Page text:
University of Illinois at Urbana-Champaign, United States
Abstract: Bioenergy crop production holds promise for supporting both the ecological and economic sustainability of a bioeconomy that can displace fossil fuel use. Energy sorghum (Sorghum bicolor) is an emerging bioenergy feedstock with high biomass yield potential that is grown as an annual crop that can be more readily integrated into existing landscapes of annual row crop rotations than perennial crops. However, as an annual crop that requires fertilizer inputs, it exhibits high soil nitrous oxide emissions and nitrate leaching that detract from its ecological sustainability. Despite lower fertilization rates for energy sorghum than for maize, soil nitrous oxide emissions are comparably high for these two crops, highlighting the need to improve nitrogen management of energy sorghum cropping systems. Cover cropping, in which non-cash crops are planted after cash crop harvest, can reduce non-growing season nitrogen losses from agricultural fields. Poor establishment of cover crops before winter can lead to smaller ecosystem benefits, but the planting date is typically constrained by the cash crop harvest date. Since energy sorghum is harvested green, this allows for flexibility in the harvest date which is typically in October. We conducted a two-year field trial at the University of Illinois Energy Farm in Urbana, IL to evaluate how sorghum harvest and cover crop planting date affects cereal rye cover crop biomass and nitrogen loss reductions. We measured aboveground sorghum and rye biomass, plant C:N ratios, soil nitrous oxide emissions, soil nitrate leaching rates via resin lysimeters, and net nitrogen cycling rates (mineralization and nitrification).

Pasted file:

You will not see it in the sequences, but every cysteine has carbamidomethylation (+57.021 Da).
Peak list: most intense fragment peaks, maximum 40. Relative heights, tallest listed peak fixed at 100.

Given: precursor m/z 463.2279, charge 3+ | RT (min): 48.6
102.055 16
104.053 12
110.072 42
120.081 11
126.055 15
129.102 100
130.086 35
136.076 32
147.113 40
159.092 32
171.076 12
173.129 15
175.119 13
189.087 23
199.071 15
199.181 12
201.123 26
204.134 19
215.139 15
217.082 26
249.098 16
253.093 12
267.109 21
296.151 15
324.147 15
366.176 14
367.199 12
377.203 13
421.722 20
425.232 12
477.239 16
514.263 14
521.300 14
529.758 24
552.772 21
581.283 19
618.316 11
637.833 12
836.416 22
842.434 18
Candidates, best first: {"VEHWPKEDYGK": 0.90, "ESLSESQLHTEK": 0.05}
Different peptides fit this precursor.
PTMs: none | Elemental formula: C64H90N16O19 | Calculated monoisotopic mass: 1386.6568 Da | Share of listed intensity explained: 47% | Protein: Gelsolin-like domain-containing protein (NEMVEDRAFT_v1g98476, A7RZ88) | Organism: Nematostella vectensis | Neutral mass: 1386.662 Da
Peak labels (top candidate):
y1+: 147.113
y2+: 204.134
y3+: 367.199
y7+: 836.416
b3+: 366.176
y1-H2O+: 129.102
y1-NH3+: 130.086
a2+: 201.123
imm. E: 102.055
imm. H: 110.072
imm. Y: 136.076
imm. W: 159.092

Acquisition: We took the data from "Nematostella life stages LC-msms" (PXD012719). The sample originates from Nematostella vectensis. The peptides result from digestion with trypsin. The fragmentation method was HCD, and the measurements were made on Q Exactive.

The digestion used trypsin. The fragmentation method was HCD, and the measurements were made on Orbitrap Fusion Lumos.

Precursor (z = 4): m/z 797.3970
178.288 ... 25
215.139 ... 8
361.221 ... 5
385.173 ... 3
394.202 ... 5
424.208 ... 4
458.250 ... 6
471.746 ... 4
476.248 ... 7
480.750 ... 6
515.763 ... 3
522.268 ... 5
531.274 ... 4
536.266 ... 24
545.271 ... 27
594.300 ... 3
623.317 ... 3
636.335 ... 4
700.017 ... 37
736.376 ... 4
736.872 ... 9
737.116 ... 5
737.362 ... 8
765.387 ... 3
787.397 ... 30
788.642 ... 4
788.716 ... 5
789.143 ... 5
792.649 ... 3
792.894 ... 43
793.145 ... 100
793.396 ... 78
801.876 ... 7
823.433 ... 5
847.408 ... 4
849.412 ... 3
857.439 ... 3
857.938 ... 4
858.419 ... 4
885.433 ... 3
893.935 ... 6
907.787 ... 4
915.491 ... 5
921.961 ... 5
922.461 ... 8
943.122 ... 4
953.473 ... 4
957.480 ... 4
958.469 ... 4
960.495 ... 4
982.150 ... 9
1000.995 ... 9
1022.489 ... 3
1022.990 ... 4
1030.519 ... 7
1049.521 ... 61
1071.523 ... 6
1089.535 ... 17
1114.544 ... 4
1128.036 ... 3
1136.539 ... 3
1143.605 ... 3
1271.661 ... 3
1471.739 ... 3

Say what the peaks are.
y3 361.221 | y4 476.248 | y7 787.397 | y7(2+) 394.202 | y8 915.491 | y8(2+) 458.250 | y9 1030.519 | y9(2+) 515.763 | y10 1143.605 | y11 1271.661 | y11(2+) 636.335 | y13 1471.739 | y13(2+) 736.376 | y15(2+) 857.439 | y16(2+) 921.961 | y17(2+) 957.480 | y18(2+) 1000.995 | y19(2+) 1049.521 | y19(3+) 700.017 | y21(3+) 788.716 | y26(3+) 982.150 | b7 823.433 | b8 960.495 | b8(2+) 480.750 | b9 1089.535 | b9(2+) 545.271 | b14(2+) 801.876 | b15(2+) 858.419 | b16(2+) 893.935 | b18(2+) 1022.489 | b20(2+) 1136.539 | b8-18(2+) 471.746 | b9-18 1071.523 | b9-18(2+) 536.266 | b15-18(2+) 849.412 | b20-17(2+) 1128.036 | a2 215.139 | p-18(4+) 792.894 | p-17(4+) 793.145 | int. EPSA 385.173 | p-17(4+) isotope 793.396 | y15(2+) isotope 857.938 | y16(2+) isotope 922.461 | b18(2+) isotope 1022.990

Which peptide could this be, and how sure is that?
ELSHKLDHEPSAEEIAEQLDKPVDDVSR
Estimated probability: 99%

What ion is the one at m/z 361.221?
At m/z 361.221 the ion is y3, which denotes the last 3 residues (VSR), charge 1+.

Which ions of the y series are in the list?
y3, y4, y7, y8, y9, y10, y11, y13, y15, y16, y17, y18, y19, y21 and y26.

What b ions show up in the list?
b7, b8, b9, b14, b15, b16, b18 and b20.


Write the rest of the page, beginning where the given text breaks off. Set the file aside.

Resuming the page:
In the first year of the study with wetter conditions in the late summer and fall, harvesting energy sorghum one month early to plant a cereal rye cover crop increased cover crop biomass but later sorghum harvest led to the lowest agroecosystem nitrogen losses. September sorghum harvest led to the highest cereal rye cover crop biomass because sorghum regrowth after August harvest shaded out the rye. Nitrate leaching decreased with later sorghum harvest date and was not affected by cover crops. Cover crops reduced soil nitrous oxide emissions only when sorghum was harvested in September and October. Drier conditions suppressed plant productivity without sorghum re-growth after early harvest in the second year of the study (2022-2023). We conclude that the ideal sorghum harvest date that maximizes the efficacy of cover cropping in improving the nitrogen sustainability energy sorghum varies inter-annually depending on precipitation.